BS, MS, and PhD, Physics, Arizona State University
What she does:
Jackson helps high school students become “thinkers,” people who can reason based on evidence. Addressing global warming and other 21st-century challenges requires people who can think critically and creatively, see the big picture, and create physical models, according to Jackson. The goal of her work is to prepare students to meet these challenges.
For the last 25 years, Jackson has been codirector of the Modeling Instruction program at Arizona State University(ASU). Modeling instruction is a research-validated teaching method where the classroom becomes a lab and students become scientists. Instead of listening to lectures and working through prescribed experiments or watching a demonstration, students design their own experiments, learn to model physical systems, and confer with one another as scientist peers. “It’s hands-on, minds-on, interactive engagement,” Jackson says.
Through three-week summer professional development workshops, the ASU program instructs teachers how to create modeling classrooms. More than 1000 Arizona science teachers have been through these workshops, as well as hundreds of teachers from other states and even other countries. As codirector, Jackson oversees the entire program. She hires workshop leaders, recruits participants, supports the leaders and participants, and advocates for teacher professional development funding.
How she got there:
As a teenager, Jackson pondered questions like, What is the essence of reality? What is life? What is the essence of being a human? What is the essence of physical reality? After reading The Evolution of Physics by Albert Einstein and Leopold Infeld, she realized that physics might provide some answers to the last question.
Jackson studied physics at ASU and was active in her local SPS chapter. She recalls her advanced lab class most fondly. “My lab partner and I didn’t understand capacitors, so we chose to make one and take measurements on it. Having the freedom to choose a project, in order to understand, made it memorable,” she says. She stayed on as a graduate student, working toward a PhD in physics while her husband worked toward a PhD in English.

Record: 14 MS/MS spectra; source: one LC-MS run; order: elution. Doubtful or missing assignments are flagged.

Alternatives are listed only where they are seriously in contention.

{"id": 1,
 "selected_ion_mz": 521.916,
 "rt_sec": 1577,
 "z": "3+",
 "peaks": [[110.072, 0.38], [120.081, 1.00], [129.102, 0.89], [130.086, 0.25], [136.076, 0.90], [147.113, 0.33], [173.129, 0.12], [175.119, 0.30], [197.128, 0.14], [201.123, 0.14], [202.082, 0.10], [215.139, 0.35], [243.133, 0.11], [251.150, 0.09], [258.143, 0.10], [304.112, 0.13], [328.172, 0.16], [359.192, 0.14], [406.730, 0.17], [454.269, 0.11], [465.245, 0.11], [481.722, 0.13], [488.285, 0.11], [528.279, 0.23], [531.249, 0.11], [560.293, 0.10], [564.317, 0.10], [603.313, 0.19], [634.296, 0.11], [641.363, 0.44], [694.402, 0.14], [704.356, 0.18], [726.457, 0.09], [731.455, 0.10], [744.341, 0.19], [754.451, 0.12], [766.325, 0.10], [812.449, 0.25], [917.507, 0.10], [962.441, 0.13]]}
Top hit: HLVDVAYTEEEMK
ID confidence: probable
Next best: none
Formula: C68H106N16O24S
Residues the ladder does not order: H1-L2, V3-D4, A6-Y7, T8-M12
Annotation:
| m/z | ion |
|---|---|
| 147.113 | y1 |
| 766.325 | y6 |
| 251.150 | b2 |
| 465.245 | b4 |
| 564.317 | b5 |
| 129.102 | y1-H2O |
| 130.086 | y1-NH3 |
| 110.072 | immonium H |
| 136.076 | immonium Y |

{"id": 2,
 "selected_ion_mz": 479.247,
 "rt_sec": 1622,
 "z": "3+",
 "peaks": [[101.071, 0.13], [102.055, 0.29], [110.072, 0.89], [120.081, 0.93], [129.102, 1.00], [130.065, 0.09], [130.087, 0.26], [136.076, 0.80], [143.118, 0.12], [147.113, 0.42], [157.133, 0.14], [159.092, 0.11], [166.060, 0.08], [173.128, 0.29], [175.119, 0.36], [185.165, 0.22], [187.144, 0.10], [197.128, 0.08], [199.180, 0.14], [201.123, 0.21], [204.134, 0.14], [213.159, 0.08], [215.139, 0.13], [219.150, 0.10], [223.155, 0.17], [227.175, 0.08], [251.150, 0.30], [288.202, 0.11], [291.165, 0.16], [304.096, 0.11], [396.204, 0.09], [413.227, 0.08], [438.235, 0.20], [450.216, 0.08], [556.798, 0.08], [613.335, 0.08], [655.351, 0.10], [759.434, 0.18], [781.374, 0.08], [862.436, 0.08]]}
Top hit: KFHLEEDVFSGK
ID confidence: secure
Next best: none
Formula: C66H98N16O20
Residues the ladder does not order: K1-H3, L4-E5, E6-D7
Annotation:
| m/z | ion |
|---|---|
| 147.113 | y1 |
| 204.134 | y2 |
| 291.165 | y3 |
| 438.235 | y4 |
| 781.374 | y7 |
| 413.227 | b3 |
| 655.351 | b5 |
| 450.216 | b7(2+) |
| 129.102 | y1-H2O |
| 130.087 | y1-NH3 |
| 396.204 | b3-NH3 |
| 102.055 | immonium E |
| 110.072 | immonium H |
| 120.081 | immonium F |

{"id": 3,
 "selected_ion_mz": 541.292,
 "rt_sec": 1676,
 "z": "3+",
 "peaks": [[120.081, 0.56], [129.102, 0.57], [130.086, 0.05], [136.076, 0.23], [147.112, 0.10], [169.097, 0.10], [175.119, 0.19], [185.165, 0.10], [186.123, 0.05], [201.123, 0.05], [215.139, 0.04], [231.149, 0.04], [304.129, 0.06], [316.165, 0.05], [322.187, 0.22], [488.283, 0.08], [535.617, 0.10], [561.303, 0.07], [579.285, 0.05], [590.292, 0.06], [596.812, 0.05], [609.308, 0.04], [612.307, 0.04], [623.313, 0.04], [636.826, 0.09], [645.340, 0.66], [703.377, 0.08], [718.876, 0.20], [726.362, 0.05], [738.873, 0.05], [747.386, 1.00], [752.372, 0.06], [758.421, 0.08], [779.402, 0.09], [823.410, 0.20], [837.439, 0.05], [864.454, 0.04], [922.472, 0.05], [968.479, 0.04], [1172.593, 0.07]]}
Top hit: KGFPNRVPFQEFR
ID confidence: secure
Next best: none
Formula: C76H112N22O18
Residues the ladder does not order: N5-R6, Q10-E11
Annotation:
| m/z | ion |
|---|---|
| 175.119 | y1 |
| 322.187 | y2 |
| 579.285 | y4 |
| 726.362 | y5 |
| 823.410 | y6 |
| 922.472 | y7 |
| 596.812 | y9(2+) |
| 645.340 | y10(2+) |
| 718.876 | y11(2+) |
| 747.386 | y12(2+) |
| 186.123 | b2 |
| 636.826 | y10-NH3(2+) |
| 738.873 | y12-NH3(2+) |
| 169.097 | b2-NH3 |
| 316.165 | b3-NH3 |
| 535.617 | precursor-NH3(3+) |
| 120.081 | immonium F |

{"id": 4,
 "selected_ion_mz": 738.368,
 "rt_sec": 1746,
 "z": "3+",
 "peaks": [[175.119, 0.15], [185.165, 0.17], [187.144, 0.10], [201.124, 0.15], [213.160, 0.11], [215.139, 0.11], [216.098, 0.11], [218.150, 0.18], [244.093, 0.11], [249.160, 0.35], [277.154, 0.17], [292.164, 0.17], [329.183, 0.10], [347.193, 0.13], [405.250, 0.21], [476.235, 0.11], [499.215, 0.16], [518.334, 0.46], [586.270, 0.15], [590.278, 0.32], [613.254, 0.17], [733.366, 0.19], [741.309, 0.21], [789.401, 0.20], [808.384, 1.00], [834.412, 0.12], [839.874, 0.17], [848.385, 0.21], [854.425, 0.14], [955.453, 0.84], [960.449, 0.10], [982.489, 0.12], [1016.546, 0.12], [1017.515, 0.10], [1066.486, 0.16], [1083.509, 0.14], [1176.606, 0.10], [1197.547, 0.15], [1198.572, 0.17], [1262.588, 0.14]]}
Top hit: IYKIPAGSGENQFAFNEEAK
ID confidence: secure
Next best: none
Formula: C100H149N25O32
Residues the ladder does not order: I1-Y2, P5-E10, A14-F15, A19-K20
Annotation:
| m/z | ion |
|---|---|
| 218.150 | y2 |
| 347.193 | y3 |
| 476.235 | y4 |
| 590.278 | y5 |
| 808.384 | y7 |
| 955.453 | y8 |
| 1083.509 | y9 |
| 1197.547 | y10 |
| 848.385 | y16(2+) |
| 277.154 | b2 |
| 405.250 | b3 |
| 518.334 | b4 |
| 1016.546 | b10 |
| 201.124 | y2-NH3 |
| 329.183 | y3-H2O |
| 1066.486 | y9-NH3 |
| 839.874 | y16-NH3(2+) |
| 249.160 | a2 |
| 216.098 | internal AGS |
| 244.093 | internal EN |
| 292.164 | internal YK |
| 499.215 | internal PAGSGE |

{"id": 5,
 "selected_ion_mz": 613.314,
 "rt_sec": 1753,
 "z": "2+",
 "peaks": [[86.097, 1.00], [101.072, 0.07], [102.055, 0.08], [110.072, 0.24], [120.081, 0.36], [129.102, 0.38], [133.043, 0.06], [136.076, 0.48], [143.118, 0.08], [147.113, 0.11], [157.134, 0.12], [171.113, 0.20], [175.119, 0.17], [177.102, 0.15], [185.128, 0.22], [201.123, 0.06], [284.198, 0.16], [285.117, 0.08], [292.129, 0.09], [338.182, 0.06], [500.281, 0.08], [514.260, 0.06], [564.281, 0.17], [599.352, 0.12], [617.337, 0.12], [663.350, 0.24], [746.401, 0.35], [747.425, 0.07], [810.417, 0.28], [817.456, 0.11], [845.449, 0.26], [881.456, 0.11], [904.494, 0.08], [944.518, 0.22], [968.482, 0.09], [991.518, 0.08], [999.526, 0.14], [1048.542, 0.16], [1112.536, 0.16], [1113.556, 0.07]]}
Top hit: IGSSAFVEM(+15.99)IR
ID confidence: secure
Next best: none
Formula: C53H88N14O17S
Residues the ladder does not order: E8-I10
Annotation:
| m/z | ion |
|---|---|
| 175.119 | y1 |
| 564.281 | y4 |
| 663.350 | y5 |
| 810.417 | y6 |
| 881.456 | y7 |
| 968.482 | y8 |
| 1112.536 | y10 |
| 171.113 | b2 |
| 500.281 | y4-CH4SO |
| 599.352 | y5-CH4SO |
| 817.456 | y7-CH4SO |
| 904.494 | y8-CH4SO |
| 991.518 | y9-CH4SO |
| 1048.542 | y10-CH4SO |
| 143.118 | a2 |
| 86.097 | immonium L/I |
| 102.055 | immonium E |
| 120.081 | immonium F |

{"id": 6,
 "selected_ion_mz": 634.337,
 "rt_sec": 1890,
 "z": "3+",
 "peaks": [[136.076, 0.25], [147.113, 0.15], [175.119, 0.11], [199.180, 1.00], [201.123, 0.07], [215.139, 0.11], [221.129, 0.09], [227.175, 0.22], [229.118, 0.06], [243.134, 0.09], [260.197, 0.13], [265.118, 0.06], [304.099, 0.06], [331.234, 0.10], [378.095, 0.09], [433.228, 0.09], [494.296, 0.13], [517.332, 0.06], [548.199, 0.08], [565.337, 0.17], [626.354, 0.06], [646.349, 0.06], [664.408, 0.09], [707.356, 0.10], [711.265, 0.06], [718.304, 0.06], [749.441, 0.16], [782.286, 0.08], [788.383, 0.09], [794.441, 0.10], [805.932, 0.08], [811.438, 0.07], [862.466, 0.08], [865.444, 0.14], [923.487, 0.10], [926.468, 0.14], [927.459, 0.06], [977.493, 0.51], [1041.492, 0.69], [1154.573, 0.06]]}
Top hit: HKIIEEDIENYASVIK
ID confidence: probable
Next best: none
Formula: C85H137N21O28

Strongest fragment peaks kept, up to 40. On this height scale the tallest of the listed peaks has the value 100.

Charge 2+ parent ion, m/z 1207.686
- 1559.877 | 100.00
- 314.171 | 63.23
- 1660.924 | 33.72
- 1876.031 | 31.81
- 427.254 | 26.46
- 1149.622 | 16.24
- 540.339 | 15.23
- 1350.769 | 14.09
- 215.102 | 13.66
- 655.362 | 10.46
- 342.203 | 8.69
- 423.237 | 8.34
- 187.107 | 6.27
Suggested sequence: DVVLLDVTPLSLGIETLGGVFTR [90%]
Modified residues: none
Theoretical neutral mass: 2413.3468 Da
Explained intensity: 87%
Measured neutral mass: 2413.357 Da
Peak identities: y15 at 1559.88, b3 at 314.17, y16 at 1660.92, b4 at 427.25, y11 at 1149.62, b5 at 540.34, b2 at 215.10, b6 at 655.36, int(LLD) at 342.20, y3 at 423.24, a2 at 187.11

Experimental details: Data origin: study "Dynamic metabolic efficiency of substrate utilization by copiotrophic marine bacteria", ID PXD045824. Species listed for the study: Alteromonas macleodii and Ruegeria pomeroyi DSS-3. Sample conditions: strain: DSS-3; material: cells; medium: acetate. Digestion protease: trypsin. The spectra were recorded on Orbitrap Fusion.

In 1970, Jackson became the first woman to earn a PhD in physics from ASU. Soon after, she relocated to South Dakota because her husband was offered a job at South Dakota State University. Jackson volunteered in the physics department while their children were young and then taught physics for eight years before returning to Arizona. In Arizona, she taught physics and built an astronomy program at Scottsdale Community College.
“In 1991 I learned about ASU modeling instruction,” she says. “I saw that it was [focused on] interactive engagement. It was much better than anything I had been doing. I tried to implement it but failed.” She realized that teachers needed to be trained in modeling instruction in order to be successful. A few years later she received a call from David Hestenes, one of her favorite ASU professors. Hestenes had just received a grant for modeling instruction and needed a project director. The rest, as they say, is history. “I don’t intend to ever retire because I love working with teachers and I love working in physics,” Jackson says.
A message for physics students:
“Persevere,” Jackson says. “Physics is at the heart of 21st-century civilization. Physics is key to understanding and addressing the global climate crisis! Keep the love of the physical world paramount; that’s why we all chose physics (rather than, say, math or biology). Enhance it with understanding; be a lifelong learner and contributor to a better world.”